Algorithms dictate what we do – and don't – see online. On Twitter and Facebook, they determine what posts do well and which ones get buried. Yet how they actually work is shrouded in secrecy. Elon Musk, who agreed a £34.5 billion takeover bid with Twitter's board last month, has voiced his concern about algorithms: 'I’m worried about (a) de facto bias in 'the Twitter algorithm' having a major effect on public discourse. How do we know what’s really happening?' He is right to be alarmed.
'Before you decide whether to publish, you have to think whether it will please the algorithm,' says an anonymous social media editor who works at a 24-hour news channel. 'If it doesn’t, it won’t perform well'.
Rather than serve content chronologically to people, social media companies deploy algorithms which prioritise or suppress content based on various factors. How many comments, shares and 'likes' a post receives can determine how well something is promoted on Twitter or Facebook. But there are concerns that the political and ideological preferences of the platforms may also be shaping what we see online. While Twitter and Facebook's defenders insist this is not the case, there is no way of knowing for sure. Why? Because the algorithms remain a closely-guarded secret.
What is clear is that some topics tend to do better than others. Twitter users like me might have noticed that Extinction Rebellion posts fare well, while others about more politically troublesome issues, like immigration, tend to perform worse. Is this a coincidence? There is no sure way of knowing.
Facebook’s desire for meaningful interaction has resulted in content which courts controversy and division. Leaked research findings showed that Instagram and Facebook appear to know exactly how harmful their platforms are to teenage girls. This is perhaps no surprise: it could be argued that feelings of inadequacy are intrinsic to how the platforms work.
As another social media editor, who works at a high-profile media organisation tells me, stoking division is key to 'gaming' the algorithms.
'If you know how algorithms work then you can exploit them,' he says. 'Content is designed to be divisive, and create an emotional response and confrontation. My job is to get the best results for my clients. I am judged by metrics and data. I am not there to make people feel better. My clients are interested in reach and sales. They don’t care whether people have a good day at the end of it.'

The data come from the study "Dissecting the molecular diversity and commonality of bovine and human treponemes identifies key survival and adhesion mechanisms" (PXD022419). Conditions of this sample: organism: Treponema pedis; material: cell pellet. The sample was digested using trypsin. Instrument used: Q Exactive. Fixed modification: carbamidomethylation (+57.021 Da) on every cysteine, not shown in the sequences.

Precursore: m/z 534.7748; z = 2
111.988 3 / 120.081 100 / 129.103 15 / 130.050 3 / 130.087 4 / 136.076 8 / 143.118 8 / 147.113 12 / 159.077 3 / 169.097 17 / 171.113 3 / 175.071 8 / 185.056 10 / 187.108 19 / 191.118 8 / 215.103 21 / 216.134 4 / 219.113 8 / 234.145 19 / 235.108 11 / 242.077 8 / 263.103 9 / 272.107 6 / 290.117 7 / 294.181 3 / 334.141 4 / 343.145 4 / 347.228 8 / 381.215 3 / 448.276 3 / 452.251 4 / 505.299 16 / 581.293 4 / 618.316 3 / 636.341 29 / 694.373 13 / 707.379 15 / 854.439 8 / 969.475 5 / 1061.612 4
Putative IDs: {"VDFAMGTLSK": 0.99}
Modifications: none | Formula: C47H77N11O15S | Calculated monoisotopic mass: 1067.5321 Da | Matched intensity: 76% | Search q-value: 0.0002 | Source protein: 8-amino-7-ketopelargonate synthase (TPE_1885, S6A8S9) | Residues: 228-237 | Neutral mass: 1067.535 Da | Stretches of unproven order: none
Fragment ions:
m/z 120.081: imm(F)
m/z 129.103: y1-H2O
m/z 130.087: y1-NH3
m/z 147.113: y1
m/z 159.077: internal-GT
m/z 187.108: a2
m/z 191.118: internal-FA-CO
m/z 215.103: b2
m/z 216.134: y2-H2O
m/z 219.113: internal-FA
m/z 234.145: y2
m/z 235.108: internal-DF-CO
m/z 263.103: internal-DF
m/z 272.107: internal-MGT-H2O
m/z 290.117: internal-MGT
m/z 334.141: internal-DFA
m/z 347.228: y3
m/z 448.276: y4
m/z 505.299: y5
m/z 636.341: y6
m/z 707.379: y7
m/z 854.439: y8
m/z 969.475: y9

Yet while the government has made much fanfare out of its Online Safety Bill as a way of keeping Brits safe online, it appears to have missed an opportunity in addressing one of the most pressing problems on social media platforms: the secrecy behind how algorithms work.
The bill, which was mentioned in this week's Queen's Speech, says that online services should be held accountable for the design and operation of their systems. Most worryingly, the bill has suggested that regulators might be given oversight to audit and review algorithms.
Do we trust the UK government or Ofcom with that power? We have a Conservative government which has regulated how many people may meet up in private homes, whether a scotch egg justifies a pint in the pub, and how many metres we must stand away from each other. The full machinery of the state was deployed to censor counter-narrative views and to frighten the public into compliance during the Covid pandemic. The road to social media hell will likewise be paved with similarly good intentions.
The Online Safety Bill should present an opportunity to demand transparency, but the UK government appears to be reticent to crackdown. Nadine Dorries referred in the Commons to the Orwellian 'disinformation and misinformation unit' which talks to the social media companies regularly and asks them to remove content. This 'unit' comprises both the Counter Disinformation Cell and Rapid Response Unit, as detailed in my book, A State of Fear. Is this a reason for the government's reluctance to demand more transparency when it comes to algorithms used by social media firms?
Rather than layer byzantine and subjective rules upon the internet, the government’s new regulation should instead force Big Tech to reveal to consumers how their websites really work. If social media is a public square, as Elon Musk has said, then it's time to make the algorithms public.